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Re: ECMA TC 39 / W3C HTML and WebApps WG coordination

From: Anne van Kesteren <annevk@opera.com>
Date: Fri, 25 Sep 2009 16:59:08 +0200
To: "Mark S. Miller" <erights@google.com>, "Maciej Stachowiak" <mjs@apple.com>
Cc: public-webapps@w3.org, "HTML WG" <public-html@w3.org>, es-discuss <es-discuss@mozilla.org>
Message-ID: <op.u0tikuxh64w2qv@annevk-t60>
On Fri, 25 Sep 2009 16:26:21 +0200, Mark S. Miller <erights@google.com>  
wrote:
> To clarify, AFAIK, no one on the EcmaScript committee is proposing
> that WebIDL itself be moved to ECMA, but rather the WebIDL->EcmaScript
> language binding.

That is the most essential part of Web IDL for most consumers though.  
Maybe one should hope for the best, but I think the WebApps WG is a much  
better place in terms of transparency and I do not see any reason why the  
ECMAScript committee cannot simply provide public feedback just like  
everyone else. Even if a person cannot be on the WG for whatever reason he  
is still allowed to join the mailing list and participate in discussion.

I think it is better in terms of transparency because all the decisions  
are made on a public list, the draft is in version control (and written in  
HTML), and it is very easy for people to participate by just emailing  
public-webapps@w3.org or chatting with the editor on IRC.

(Admittedly I also have my reservations on how certain decisions regarding  
ECMAScript have been made running contrary to deployed implementations.  
E.g. with regards to the de facto getters and setters standard. I think  
something like that would be much less likely to happen at the W3C though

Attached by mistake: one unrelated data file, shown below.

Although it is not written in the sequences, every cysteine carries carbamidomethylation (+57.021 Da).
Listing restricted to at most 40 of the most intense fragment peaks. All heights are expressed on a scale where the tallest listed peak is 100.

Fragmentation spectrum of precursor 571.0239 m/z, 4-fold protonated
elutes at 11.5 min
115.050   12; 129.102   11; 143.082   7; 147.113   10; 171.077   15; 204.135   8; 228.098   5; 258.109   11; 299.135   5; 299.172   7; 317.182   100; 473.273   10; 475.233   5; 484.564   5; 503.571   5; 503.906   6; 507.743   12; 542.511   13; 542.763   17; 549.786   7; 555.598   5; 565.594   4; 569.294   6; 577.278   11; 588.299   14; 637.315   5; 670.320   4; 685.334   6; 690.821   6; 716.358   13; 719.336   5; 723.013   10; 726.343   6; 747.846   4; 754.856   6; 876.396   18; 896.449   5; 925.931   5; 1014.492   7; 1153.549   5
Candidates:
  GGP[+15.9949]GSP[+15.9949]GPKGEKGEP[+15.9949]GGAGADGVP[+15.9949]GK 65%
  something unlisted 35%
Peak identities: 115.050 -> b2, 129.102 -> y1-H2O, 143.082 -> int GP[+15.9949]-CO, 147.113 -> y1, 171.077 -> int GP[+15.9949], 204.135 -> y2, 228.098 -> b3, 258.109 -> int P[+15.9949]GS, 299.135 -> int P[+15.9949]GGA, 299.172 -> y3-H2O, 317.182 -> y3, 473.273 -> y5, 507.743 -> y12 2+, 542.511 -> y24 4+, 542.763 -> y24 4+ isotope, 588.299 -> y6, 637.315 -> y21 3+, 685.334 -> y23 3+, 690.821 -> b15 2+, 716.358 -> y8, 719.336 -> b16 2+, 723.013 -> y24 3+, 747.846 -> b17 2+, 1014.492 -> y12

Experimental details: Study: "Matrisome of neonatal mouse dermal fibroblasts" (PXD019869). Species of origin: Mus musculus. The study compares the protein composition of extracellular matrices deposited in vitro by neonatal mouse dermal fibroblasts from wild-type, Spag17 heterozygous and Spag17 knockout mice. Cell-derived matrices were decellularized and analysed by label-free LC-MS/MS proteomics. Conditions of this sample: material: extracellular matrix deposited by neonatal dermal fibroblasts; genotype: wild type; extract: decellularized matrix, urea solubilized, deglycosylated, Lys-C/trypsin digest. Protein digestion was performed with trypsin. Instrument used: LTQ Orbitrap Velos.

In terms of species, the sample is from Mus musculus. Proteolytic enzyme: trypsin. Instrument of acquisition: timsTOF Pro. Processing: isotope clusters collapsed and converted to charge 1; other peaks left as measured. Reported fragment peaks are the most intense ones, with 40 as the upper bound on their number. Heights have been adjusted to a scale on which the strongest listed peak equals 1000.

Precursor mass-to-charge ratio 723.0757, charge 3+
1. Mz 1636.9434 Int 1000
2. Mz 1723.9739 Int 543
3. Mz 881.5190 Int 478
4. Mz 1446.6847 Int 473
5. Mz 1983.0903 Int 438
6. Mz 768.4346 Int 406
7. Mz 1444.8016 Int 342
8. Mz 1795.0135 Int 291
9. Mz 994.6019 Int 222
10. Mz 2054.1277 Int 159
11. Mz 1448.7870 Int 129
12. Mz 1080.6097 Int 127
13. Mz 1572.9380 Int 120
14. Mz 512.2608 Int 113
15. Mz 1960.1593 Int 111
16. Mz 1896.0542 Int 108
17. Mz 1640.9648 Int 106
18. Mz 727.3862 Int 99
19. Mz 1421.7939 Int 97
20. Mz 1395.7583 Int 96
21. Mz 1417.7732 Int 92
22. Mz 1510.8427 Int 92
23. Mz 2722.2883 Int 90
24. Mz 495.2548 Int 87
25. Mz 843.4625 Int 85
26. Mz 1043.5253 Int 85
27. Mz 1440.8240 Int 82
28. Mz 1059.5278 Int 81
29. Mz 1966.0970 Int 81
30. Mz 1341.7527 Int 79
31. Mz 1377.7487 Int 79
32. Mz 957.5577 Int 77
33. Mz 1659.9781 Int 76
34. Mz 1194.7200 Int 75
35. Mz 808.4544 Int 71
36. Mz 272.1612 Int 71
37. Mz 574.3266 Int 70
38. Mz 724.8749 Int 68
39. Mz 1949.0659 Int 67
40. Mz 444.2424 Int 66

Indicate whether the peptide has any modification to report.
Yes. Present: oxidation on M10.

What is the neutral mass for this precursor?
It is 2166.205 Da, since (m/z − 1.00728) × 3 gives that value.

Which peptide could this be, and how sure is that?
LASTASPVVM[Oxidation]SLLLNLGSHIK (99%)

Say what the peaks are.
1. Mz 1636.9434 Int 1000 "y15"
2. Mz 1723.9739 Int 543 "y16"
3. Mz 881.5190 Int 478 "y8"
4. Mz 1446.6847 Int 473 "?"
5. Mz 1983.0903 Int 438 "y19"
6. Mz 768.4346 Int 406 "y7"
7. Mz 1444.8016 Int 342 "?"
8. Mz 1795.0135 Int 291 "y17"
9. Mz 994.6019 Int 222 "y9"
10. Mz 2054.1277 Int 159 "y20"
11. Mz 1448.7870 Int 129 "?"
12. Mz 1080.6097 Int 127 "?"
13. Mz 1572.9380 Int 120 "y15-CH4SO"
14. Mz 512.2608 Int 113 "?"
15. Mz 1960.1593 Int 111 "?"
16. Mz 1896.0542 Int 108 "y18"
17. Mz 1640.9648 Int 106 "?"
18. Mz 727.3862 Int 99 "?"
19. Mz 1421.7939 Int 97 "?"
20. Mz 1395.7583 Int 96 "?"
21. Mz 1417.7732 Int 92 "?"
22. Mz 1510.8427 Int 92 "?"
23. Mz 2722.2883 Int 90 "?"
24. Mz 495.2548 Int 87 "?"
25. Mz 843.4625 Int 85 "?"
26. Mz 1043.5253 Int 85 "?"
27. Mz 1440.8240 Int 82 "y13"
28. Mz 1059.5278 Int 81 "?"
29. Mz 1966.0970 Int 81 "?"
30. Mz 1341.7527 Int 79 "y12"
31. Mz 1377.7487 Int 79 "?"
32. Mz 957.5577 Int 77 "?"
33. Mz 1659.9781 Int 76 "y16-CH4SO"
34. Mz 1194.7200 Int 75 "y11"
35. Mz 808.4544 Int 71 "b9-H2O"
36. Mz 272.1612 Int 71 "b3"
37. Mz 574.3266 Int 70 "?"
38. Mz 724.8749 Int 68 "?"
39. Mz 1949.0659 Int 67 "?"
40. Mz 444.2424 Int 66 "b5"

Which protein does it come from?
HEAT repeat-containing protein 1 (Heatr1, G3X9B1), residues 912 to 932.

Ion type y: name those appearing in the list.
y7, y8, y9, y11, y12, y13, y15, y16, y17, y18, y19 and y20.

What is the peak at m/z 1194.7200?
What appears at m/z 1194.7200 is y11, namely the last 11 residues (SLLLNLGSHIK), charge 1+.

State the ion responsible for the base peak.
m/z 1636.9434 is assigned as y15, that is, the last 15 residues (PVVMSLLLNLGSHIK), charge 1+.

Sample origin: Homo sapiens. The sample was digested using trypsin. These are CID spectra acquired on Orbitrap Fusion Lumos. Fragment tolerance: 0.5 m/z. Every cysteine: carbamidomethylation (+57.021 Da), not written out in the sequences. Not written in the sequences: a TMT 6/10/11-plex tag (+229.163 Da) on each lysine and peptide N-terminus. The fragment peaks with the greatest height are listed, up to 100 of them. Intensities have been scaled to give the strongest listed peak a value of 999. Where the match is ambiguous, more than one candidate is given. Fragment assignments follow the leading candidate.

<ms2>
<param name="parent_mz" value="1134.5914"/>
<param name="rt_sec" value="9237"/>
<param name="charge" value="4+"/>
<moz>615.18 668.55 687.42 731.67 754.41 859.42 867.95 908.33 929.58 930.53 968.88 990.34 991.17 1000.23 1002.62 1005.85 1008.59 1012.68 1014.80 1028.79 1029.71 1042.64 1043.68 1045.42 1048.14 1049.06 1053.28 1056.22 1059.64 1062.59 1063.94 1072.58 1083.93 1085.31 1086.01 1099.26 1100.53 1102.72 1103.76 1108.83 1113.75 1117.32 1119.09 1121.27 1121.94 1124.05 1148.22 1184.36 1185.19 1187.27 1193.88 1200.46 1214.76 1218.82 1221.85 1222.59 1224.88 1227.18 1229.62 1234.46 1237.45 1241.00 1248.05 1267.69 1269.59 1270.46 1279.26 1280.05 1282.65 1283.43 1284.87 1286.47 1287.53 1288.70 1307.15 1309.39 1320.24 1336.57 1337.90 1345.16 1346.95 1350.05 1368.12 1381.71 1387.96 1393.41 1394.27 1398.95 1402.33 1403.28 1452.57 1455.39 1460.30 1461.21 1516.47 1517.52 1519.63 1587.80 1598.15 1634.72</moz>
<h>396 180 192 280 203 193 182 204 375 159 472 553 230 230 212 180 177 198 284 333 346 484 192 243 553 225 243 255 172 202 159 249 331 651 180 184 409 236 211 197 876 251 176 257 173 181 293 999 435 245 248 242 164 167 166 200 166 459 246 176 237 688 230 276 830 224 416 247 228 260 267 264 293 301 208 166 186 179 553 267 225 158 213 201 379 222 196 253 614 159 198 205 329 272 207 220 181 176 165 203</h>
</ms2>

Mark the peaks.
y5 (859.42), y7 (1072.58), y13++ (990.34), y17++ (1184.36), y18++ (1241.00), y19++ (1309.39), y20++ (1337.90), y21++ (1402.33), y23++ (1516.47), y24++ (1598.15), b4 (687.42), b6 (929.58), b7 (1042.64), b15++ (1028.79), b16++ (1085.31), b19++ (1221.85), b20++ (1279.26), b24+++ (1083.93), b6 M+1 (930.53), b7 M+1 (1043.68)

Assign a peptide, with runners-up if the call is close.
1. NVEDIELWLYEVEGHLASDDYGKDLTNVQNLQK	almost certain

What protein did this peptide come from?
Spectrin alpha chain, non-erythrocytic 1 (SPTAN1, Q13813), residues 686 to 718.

in the end of course it depends on who is involved.)


> To answer a concern brought up later in the thread, neither is anyone
> of the EcmaScript committee proposing that anything be removed from
> WebIDL, or that the definition of these binding change in ways that
> create incompatibilities with current pre-HTML5 browser APIs. Whatever
> problems are created by legacy uses of WebIDL, we all accept that we
> have to live with these problems for the foreseeable future
> (essentially forever). Rather, the concern is that new APIs defined
> using WebIDL should not magnify these problems.

I'm not sure I agree they are problems, though it might help if some  
explicit examples were given.


> These are two separate points. The second point constitutes only
> advice from ECMA to W3C, and demonstrates a need for dialog. The
> EcmaScript committee has been evolving EcmaScript with one of our
> goals being to close the gap between what DOM objects can do and what
> EcmaScript objects can emulate. While we were busy trying to close the
> gap, html5 was busy widening it. This is largely our fault by not
> having communicated this goal. We seek dialog repair this mistake and
> to avoid repeating it.

Where exactly was the gap widened?


> The first point may be more contentious, but I think is also clearer.
> Say Joe creates JoeLang and creates a browser plugin or something that
> gives JoeLang access to the DOM. Joe should not expect W3C to define
> the WebIDL->JoeLang binding. As you say, WebIDL is a nominally
> language-independent formalism. As such, it should serve precisely as
> the abstraction mechanism needed to allow work on host environment
> APIs like browsers to proceed loosely coupled to the design on the
> languages that run in such host environments.

While N languages might not be possible doing it for the 2 we care about  
does make sense I think. The specific language details also influence the  
design of Web IDL. And especially in case of ECMAScript makes reviewing  
the draft much easier because you can easily check if it matches what  
contemporary implementations do.


> Catchalls are an excellent example issue for both points, in opposite
> directions. Regarding the second point, yes, we believe that new host
> APIs should generally seek to avoid requiring catchalls, since new
> native (i.e., written in EcmaScript) APIs must, and since there are
> many benefits to being able to emulate more host APIs more easily in
> EcmaScript (such as the ability to interpose intermediary wrappers).
> Regarding the first point, since legacy host APIs do require
> catchalls, EcmaScript must eventually too. The definition of how
> WebIDL-expressed catchalls map to future EcmaScript should co-evolve
> with the changes to EcmaScript needed to support this mapping.


-- 
Anne van Kesteren
http://annevankesteren.nl/
Received on Friday, 25 September 2009 14:59:59 GMT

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